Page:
en
Doctoral thesis
English

The impact of obesity on the response to immune checkpoint inhibitors

Number of pages150
Imprimatur date2024
Defense date2023
Abstract

Immunotherapy has revolutionized the field of cancer research over the last decade, considerably increasing the survival of cancer patients. Immunotherapy aims to re-educate and reinforce the immune system to identify and eradicate cancer cells. One type of immunotherapy, known as immune checkpoint inhibitors (ICIs), has been approved as a first-line treatment for patients with advanced melanoma, metastatic renal cell carcinoma, and lung cancer. The strategy is to target regulatory molecules that restrain the immune system to boost the immune response and prevent cancer evasion. Unfortunately, most cancer patients do not respond to ICIs, which highlights the need to understand the factors that determine ICI efficacy.

Obesity is a major risk factor for cancer incidence and aggressiveness, but recent studies suggest that obese patients with melanoma have a better outcome when treated with ICIs compared to non-obese patients, and this effect was predominantly observed in men. This project aims to investigate the impact of obesity on the antitumor immune response and the efficacy of ICIs in males.

In the first part of the thesis, we compared the efficacy of ICIs between obese and non-obese mice. Male mice fed with a high-fat diet to induce obesity or with a control diet were subcutaneously injected with B16-F10 melanoma cells and treated with anti-PD-1 or control antibodies. Results showed that obesity increases tumor growth, consistent with previous findings. However, ICI treatment reduced tumor growth in obese mice whereas no effect of ICI treatment was observed in non-obese mice, suggesting that obesity may improve ICI efficacy.

The second part focused on the mechanisms behind the increased sensitivity of obese mice to ICI therapy. Since adipose tissue plays an important role in regulating the levels of sex hormones by converting androgens to estrogens, we hypothesized that estrogens could be an obesity-derived factor that improves ICI efficacy. We showed that inhibition of estrogen synthesis blocked the antitumor effect of ICIs in obese male mice. Mechanistically, we demonstrated that adipocyte-derived estrogens increased the differentiation and activation of murine bone marrow-derived dendritic cells, which elicited a strong antigen-specific antitumor immune response.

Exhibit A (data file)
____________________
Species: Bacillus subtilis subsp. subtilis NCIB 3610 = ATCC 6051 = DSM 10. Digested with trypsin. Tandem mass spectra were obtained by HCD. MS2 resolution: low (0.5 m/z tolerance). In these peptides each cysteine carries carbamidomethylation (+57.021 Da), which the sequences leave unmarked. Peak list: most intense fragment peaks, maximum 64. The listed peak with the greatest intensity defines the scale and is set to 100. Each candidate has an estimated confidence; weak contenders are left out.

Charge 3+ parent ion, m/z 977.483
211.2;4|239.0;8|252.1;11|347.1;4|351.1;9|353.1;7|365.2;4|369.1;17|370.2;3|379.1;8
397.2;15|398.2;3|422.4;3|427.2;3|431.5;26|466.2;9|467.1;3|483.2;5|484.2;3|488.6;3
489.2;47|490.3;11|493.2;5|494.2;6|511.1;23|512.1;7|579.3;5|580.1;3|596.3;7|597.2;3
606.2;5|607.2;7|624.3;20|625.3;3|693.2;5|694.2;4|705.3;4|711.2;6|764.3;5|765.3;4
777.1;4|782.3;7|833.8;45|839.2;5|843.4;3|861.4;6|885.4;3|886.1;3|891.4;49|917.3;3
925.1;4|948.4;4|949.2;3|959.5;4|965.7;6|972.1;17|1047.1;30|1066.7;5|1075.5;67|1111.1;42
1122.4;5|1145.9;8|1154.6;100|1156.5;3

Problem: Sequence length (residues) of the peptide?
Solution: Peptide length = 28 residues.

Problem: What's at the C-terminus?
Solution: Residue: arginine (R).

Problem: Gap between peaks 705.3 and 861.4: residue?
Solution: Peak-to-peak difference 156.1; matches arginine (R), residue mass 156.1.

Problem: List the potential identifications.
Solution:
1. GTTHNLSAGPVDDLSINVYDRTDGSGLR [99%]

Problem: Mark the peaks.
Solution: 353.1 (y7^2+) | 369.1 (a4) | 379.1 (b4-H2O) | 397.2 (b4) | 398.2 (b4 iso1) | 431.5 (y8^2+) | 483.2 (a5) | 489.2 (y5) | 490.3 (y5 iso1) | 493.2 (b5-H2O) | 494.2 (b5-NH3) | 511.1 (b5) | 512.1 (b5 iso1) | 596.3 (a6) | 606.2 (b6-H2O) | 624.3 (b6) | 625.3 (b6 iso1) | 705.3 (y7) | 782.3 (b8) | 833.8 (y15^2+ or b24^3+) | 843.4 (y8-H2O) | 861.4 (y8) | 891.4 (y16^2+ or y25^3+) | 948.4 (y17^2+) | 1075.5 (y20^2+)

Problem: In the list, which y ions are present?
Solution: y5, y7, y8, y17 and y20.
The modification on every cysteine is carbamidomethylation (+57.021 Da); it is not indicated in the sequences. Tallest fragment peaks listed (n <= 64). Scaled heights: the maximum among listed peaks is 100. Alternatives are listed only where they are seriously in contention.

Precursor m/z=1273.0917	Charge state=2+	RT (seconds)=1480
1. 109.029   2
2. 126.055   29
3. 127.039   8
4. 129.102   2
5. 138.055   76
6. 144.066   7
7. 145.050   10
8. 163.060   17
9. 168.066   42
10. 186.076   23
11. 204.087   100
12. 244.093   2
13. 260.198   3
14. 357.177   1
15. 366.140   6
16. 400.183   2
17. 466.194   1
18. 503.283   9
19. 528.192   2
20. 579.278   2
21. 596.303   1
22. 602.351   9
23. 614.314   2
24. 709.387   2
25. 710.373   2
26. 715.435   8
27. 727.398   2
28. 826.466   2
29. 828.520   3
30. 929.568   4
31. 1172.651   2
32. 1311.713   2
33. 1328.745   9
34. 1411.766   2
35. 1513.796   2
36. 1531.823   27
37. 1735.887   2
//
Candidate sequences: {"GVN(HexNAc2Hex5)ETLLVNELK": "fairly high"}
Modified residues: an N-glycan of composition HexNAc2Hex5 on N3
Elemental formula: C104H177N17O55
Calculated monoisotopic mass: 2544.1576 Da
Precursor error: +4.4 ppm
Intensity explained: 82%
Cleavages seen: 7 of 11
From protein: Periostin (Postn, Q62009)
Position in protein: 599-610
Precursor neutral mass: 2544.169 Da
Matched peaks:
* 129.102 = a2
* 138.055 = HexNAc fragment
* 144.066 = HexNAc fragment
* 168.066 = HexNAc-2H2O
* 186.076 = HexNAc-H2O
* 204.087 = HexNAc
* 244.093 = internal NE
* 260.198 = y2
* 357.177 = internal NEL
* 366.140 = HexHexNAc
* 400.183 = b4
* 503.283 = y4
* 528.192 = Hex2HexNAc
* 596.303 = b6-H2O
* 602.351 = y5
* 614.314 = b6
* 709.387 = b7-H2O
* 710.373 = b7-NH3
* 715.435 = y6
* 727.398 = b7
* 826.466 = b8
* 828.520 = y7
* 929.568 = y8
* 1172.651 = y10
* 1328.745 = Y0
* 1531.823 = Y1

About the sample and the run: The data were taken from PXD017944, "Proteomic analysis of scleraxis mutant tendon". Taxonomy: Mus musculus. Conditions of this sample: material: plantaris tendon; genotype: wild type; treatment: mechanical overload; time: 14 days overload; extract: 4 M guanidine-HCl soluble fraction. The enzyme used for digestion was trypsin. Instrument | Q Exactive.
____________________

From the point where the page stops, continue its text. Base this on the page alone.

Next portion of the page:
Lastly, we explored the translational aspect of these findings in a pilot cohort of melanoma patients who received ICI treatment. No relationship was found between body mass index (BMI), estrogen levels, and clinical outcomes in women. However, results showed that overweight and obese men responded better to ICIs than non-obese men. Interestingly, we found that high estrogen levels were associated with a higher chance of ICI response in men but not in women, supporting the hypothesis that estrogens impact ICI efficacy in males. In contrast, no association was observed between obesity or estrogens and patient outcomes in a lung cancer cohort treated with ICIs, highlighting a cancer-specific impact of estrogens.

Overall, our results indicate that the obesity-induced increase in estrogen levels has a significant impact on the efficacy of ICI treatment in men with melanoma. These insights have important implications for the stratification of the ICI-responsive population and suggest that targeting the estrogen pathway may be a promising approach for enhancing the efficacy of cancer immunotherapies.

eng
Keywords
  • Melanoma
  • Immune checkpoint inhibitor
  • Obesity
  • Estrogens
  • Sex
Citation (ISO format)
DUPUYCHAFFRAY, Eloise. The impact of obesity on the response to immune checkpoint inhibitors. 2024. doi: 10.13097/archive-ouverte/unige:175564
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Thesis
accessLevelPrivateaccessLevelPublic 03/31/2025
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Technical informations

Creation02/29/2024 4:51:20 PM
First validation03/13/2024 6:50:10 AM
Update time03/13/2024 6:50:10 AM
Status update03/13/2024 6:50:10 AM
Last indexation05/06/2024 6:09:05 PM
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